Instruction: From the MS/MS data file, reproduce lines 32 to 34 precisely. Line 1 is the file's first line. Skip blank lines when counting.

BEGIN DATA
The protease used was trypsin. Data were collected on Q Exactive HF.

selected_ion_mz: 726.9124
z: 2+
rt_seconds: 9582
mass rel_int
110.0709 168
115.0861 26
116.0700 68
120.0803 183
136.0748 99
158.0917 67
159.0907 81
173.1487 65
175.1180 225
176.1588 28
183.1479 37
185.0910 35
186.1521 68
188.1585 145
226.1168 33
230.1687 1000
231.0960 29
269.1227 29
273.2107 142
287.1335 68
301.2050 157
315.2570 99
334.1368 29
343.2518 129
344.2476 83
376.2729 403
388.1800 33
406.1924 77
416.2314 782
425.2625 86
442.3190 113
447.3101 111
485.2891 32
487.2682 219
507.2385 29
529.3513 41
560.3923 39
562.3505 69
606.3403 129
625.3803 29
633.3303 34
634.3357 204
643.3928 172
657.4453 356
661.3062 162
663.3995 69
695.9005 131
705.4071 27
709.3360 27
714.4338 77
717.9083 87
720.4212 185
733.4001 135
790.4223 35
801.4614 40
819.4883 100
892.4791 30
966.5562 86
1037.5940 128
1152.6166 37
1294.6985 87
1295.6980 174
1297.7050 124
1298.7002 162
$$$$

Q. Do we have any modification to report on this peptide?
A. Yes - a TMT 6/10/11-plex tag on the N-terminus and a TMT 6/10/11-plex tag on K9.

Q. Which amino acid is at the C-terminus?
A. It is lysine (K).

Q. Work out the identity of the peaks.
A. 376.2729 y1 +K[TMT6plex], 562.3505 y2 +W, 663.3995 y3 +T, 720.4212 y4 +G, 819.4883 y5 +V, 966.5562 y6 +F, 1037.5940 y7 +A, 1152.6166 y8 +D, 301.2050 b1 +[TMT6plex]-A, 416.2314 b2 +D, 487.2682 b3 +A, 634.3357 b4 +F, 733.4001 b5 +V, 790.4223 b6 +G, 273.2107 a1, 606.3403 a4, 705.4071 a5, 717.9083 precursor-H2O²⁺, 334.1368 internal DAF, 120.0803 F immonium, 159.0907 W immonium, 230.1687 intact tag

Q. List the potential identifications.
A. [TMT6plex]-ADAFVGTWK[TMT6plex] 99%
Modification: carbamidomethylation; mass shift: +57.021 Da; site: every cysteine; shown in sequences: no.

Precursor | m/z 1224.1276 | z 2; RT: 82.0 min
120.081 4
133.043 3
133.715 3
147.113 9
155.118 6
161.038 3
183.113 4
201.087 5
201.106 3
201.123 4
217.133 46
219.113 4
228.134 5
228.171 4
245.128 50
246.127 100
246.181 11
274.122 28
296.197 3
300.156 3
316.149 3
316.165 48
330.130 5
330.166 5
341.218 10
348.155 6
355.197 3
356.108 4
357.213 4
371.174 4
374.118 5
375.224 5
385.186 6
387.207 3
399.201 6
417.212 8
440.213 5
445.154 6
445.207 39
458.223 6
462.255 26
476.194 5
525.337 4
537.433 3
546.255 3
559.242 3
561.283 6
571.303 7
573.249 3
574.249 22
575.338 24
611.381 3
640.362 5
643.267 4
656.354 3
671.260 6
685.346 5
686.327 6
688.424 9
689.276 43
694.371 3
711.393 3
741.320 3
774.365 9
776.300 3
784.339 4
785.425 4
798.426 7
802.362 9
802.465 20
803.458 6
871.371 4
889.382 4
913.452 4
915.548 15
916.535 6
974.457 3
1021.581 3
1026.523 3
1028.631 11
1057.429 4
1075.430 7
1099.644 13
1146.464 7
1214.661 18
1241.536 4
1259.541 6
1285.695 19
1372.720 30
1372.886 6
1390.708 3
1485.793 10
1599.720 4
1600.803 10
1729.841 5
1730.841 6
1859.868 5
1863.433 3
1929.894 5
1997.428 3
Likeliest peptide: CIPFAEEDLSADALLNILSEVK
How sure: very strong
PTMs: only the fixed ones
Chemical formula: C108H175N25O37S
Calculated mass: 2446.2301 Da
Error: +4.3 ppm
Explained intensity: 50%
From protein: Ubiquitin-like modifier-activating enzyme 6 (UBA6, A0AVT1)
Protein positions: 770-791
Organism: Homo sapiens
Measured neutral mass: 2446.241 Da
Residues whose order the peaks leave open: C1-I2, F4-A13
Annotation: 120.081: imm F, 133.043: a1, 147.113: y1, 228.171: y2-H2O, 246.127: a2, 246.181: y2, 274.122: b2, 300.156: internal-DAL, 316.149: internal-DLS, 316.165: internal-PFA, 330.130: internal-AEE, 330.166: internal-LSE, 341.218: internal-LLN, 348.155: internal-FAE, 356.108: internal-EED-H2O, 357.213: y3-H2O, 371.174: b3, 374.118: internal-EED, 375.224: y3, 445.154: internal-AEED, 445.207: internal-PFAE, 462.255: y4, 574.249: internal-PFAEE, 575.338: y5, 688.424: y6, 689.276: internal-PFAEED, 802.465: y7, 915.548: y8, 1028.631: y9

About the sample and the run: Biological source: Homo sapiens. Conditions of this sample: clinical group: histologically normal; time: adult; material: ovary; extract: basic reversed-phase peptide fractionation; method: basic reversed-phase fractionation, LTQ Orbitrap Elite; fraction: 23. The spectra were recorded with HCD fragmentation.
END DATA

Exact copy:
388.1800 33
406.1924 77
416.2314 782